Eyes on the Street: Every Lane Is a Bus Lane

Photo: Justin Resnick

A picture of a Metro bus, adorned with their most recent ad campaign reminding drivers that “every lane is a bike lane” straddling the Spring Street Green Buffered Bike Lane, has been making the rounds with stops in Reddit and LAist. When pictures such as this one pop up, there is generally a cry from Metro defenders or people that hate bikes arguing that the vehicle in question is not breaking the law in any way and we should just chill out. Maybe there was a bus stop, or maybe the driver was avoiding some sort of road hazard.

Looking to avoid that sort of commentary, we talked to Justin Resnick, the photographer who grabbed that particular shot. Take it away Justin.

It was the only vehicle in the bike lane and definitely not there for any legitimate reason. Once it got past the traffic in one lane and parked cars in the other, it cruised down the parking lane (a traffic lane during peak) and the bike lane as shown in the second photo.

The other picture he mentioned? You can see it after the jump.

Photo: Justin Resnick

Happy bike month!

15 thoughts on Eyes on the Street: Every Lane Is a Bus Lane

  1. Of course, the right lane on Spring Street was a bus lane for years to begin with. It, and the bus lane on Main, were restriped to bike lanes less than two years ago.

  2. True. I have to say I’m not sure it’s a good idea to create bike lanes at the expense of bus lanes. Take the space from general purpose lanes or parking instead.

    Question: since they were converted from bus lanes, the bike lanes on Main and Spring are obviously still wide enough for buses. Is anyone aware if this has been tried as a legal arrangement (combined bike/bus lane) anywhere? And if so, results?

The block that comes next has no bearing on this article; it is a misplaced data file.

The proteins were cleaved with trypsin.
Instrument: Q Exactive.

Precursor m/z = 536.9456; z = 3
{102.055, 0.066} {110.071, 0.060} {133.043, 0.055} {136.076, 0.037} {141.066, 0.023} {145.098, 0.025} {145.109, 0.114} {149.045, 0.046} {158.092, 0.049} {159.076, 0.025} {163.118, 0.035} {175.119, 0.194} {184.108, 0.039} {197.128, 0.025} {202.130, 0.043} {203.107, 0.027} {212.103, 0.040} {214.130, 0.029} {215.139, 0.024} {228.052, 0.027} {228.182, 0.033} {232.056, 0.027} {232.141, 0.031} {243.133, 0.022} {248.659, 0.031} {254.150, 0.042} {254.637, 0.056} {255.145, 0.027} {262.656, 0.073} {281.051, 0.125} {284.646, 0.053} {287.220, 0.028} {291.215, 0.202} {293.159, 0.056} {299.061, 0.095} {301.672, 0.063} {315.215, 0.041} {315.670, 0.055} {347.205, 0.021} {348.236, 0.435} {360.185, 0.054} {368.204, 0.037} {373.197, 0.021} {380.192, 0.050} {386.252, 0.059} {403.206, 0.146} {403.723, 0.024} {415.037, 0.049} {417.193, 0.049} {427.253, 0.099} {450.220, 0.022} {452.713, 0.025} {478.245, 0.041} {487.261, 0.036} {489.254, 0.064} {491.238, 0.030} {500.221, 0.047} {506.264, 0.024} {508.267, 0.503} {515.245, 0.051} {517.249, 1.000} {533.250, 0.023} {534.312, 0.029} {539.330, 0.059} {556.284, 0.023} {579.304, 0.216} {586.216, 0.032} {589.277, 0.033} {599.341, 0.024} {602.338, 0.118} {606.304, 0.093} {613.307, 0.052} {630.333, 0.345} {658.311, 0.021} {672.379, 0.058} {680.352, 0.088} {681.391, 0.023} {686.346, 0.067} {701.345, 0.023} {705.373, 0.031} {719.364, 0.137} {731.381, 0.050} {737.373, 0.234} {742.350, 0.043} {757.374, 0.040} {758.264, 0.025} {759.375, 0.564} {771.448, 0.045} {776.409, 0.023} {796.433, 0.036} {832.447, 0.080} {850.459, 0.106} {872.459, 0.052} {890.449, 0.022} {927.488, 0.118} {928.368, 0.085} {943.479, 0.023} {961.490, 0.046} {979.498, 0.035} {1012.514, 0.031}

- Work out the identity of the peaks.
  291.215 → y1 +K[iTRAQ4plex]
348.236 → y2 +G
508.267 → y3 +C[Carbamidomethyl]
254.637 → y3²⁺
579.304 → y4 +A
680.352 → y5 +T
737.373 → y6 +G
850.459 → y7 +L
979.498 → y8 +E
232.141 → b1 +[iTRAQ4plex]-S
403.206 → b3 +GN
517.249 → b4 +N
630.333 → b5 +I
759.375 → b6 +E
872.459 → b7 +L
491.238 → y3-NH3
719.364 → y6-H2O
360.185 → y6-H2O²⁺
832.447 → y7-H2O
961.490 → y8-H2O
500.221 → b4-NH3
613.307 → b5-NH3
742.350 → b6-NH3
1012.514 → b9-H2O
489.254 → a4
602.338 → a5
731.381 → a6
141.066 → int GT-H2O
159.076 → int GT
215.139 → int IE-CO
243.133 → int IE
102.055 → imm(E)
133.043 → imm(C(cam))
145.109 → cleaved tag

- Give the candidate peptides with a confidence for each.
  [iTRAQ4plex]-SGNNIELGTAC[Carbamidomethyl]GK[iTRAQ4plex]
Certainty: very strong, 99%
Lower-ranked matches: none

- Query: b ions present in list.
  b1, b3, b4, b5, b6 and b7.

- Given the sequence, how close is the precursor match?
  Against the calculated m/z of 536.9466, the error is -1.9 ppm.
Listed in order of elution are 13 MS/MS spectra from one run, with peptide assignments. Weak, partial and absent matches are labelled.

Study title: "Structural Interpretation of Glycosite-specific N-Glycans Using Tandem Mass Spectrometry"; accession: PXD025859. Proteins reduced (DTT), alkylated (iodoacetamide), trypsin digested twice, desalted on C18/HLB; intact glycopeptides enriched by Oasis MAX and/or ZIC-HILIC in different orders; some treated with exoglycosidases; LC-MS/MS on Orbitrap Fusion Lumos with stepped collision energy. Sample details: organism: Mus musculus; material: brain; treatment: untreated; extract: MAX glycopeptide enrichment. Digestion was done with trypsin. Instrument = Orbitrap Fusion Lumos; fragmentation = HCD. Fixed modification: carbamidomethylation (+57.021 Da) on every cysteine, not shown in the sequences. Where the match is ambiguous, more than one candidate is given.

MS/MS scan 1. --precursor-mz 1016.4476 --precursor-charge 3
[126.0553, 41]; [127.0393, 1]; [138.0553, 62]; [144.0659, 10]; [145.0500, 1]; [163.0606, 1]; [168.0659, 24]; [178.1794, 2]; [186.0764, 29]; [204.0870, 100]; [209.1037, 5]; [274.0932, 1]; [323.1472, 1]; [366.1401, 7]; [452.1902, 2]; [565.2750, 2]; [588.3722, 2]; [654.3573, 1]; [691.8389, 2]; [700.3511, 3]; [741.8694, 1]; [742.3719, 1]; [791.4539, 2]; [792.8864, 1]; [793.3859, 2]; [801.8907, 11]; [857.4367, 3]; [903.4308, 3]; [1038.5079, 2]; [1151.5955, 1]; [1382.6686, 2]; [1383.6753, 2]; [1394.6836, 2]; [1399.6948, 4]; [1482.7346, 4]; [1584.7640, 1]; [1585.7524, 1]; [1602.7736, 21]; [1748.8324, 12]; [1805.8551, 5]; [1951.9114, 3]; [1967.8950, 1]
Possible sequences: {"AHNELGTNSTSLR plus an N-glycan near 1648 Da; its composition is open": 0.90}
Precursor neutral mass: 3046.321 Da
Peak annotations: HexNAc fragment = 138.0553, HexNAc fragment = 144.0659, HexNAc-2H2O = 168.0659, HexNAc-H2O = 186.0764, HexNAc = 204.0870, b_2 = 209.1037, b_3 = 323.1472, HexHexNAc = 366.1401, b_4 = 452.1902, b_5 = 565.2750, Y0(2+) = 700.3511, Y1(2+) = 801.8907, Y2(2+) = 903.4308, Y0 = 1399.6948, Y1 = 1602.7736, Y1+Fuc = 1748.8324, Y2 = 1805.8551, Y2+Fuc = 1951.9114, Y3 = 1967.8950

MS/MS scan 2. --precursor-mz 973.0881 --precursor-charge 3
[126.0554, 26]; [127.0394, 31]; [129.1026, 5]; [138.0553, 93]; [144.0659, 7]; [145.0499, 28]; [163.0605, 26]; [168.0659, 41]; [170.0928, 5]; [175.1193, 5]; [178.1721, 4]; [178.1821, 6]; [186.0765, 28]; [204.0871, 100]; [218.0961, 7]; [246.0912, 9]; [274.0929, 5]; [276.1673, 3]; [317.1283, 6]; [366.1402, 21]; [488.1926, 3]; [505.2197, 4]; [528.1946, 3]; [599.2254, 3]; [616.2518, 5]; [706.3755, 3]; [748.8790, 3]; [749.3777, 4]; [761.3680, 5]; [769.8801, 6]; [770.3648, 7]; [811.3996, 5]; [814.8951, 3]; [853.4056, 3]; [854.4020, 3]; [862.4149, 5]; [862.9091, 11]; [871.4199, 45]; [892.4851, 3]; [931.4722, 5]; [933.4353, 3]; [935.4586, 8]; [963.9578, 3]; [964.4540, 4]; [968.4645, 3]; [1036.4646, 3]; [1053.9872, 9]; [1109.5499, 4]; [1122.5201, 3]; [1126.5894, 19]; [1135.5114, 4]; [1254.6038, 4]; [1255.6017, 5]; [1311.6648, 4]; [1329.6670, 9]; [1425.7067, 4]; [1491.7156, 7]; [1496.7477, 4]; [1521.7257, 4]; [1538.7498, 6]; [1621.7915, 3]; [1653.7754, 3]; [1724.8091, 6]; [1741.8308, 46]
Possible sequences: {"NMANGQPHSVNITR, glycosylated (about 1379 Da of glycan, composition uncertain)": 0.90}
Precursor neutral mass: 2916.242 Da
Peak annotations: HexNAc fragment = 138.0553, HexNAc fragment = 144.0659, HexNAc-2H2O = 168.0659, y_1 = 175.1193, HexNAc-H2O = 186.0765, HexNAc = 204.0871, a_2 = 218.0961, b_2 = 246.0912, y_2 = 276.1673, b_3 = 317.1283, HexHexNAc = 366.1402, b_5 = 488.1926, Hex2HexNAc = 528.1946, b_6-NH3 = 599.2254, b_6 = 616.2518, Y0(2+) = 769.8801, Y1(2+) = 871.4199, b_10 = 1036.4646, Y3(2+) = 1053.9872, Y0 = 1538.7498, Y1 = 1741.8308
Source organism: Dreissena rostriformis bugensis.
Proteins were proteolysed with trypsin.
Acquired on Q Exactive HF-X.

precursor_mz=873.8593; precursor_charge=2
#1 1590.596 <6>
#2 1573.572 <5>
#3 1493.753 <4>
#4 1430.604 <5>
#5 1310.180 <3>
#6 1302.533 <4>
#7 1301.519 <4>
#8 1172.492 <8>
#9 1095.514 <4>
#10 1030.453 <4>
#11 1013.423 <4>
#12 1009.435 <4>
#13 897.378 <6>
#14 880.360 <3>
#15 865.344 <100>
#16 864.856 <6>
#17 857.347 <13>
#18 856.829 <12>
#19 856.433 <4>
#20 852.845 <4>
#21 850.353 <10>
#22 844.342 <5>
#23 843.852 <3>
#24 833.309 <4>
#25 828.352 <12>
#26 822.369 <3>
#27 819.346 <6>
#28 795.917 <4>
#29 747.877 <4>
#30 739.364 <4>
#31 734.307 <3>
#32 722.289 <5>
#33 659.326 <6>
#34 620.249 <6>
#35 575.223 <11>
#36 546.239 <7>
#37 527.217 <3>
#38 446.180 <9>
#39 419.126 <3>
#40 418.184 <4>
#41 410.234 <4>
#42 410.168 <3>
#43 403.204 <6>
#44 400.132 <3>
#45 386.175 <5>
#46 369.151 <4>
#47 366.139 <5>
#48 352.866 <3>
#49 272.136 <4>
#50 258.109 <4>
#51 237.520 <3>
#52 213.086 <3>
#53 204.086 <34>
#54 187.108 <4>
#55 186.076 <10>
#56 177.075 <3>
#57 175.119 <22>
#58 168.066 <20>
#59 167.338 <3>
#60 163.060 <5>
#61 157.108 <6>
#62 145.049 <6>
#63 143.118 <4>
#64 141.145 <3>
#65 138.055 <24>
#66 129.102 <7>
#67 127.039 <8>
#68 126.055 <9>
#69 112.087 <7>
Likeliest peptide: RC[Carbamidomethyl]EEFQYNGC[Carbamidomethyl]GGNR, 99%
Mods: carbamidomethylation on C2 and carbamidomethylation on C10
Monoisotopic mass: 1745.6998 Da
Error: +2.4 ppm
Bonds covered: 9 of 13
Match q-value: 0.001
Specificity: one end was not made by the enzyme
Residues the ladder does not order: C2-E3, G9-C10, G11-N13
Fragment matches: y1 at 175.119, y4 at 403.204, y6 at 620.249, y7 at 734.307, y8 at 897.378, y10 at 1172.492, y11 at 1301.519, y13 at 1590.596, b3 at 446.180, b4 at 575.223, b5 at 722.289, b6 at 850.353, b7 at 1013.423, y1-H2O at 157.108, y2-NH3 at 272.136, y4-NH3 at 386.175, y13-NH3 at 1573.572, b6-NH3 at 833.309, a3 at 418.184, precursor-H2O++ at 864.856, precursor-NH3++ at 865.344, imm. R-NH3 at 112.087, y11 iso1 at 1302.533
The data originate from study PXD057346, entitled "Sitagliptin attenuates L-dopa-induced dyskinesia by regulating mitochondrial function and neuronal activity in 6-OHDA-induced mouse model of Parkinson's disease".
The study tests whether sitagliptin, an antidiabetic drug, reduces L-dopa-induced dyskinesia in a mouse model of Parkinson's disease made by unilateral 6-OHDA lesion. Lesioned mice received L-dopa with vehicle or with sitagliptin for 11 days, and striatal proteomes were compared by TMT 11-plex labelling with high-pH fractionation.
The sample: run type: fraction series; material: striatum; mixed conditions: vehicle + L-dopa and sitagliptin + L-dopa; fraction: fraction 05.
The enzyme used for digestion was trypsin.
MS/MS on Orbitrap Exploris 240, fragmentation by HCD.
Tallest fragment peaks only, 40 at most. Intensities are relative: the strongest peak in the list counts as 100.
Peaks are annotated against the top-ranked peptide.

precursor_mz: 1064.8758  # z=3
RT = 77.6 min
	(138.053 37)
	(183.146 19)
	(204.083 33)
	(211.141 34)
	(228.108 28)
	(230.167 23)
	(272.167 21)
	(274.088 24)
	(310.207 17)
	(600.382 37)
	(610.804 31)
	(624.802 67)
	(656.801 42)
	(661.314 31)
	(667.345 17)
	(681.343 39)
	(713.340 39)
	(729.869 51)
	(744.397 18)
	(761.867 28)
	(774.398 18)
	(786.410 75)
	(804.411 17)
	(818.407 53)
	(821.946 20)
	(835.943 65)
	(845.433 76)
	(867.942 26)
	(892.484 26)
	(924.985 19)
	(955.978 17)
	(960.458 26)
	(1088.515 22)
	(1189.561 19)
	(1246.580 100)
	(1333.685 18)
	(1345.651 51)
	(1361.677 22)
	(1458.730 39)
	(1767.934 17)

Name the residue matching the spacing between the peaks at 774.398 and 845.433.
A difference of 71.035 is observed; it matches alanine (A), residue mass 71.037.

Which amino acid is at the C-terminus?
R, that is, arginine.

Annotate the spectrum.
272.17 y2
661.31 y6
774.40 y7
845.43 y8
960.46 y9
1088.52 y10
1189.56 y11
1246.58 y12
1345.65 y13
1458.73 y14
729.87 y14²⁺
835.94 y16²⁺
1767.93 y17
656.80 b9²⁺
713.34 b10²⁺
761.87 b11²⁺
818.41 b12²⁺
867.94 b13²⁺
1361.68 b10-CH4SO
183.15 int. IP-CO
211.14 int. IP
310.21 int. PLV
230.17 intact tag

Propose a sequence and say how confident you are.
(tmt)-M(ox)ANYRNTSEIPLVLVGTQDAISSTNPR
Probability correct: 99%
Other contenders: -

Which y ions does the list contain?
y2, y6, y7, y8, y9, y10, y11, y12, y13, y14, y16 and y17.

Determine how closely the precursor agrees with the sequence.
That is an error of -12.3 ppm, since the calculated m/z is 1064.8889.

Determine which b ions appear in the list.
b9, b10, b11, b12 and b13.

3. LADOT just announced their intention to install combination bus/bike lanes on Sunset from Fig to Dodger Stadium.

  4. I take this lane every afternoon and I’ve never seen a bus do this other than to move over for a stop. So with that in mind, I say chill out.

  5. It’s been tried on Figueroa St, and it will be on Vermont, and on Sunset/Cesar Chavez some time in the next couple months too. Unfortunately, all of those projects are rush hour only. The times I’ve used the Figueroa shared lane on bike have all been really good though.

  6. The buffered bike lanes on Spring and Main did not “replace” a bus-only lane. It was just a regular ol’ travel lane that was repurposed as a bike lane as part of the bike lane implementation. (The 10′ travel lane became a 6′ bike lane + 4′ buffer). Buses still swing in to the curb to pick up passengers like they did before.

  7. Of course buses are by far the primary violators of bike lanes. The patient, bike-loving auto drivers of Los Angeles would never, ever do such a thing. Right? Right?

    Highlighting this is an “interesting” approach to building bicyclist/transit solidarity. Maybe you can complement it with some photos of bicyclists racing by buses coming into bus stops on the right, putting themselves in position to get squashed.

  8. The former Spring Street lane had “bikes OK” on it as shown in the Google Street View link.

  9. It was the parking that was a bus lane for two hours in the morning and two at night during weekdays. It wouldn’t impact this particular situation, as the pic was taken at night.

  10. This needs be added to the Spring Street Bike Lane photo contest and immediately named the winner.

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